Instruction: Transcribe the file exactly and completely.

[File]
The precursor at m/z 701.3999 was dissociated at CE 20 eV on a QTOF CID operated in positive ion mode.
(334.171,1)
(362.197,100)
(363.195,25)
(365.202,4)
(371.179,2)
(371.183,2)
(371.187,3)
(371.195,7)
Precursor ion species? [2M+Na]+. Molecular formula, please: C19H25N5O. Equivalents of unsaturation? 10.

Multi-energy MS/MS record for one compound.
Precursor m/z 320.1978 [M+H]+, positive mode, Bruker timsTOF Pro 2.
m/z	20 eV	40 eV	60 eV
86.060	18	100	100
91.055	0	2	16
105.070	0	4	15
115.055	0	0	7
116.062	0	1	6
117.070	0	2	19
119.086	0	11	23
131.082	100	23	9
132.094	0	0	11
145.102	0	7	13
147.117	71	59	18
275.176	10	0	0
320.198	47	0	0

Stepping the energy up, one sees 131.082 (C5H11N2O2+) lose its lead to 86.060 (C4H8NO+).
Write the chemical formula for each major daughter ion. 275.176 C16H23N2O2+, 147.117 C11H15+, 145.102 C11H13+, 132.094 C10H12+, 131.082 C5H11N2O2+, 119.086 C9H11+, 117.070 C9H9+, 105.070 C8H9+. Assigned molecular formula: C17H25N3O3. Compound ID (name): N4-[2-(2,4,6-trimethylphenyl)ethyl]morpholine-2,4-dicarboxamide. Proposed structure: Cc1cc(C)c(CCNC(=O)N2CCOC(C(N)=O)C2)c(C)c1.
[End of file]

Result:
The precursor at m/z 701.3999 was dissociated at CE 20 eV on a QTOF CID operated in positive ion mode.
(334.171,1)
(362.197,100)
(363.195,25)
(365.202,4)
(371.179,2)
(371.183,2)
(371.187,3)
(371.195,7)
Precursor ion species? [2M+Na]+. Molecular formula, please: C19H25N5O. Equivalents of unsaturation? 10.

Multi-energy MS/MS record for one compound.
Precursor m/z 320.1978 [M+H]+, positive mode, Bruker timsTOF Pro 2.
m/z	20 eV	40 eV	60 eV
86.060	18	100	100
91.055	0	2	16
105.070	0	4	15
115.055	0	0	7
116.062	0	1	6
117.070	0	2	19
119.086	0	11	23
131.082	100	23	9
132.094	0	0	11
145.102	0	7	13
147.117	71	59	18
275.176	10	0	0
320.198	47	0	0

Stepping the energy up, one sees 131.082 (C5H11N2O2+) lose its lead to 86.060 (C4H8NO+).
Write the chemical formula for each major daughter ion. 275.176 C16H23N2O2+, 147.117 C11H15+, 145.102 C11H13+, 132.094 C10H12+, 131.082 C5H11N2O2+, 119.086 C9H11+, 117.070 C9H9+, 105.070 C8H9+. Assigned molecular formula: C17H25N3O3. Compound ID (name): N4-[2-(2,4,6-trimethylphenyl)ethyl]morpholine-2,4-dicarboxamide. Proposed structure: Cc1cc(C)c(CCNC(=O)N2CCOC(C(N)=O)C2)c(C)c1.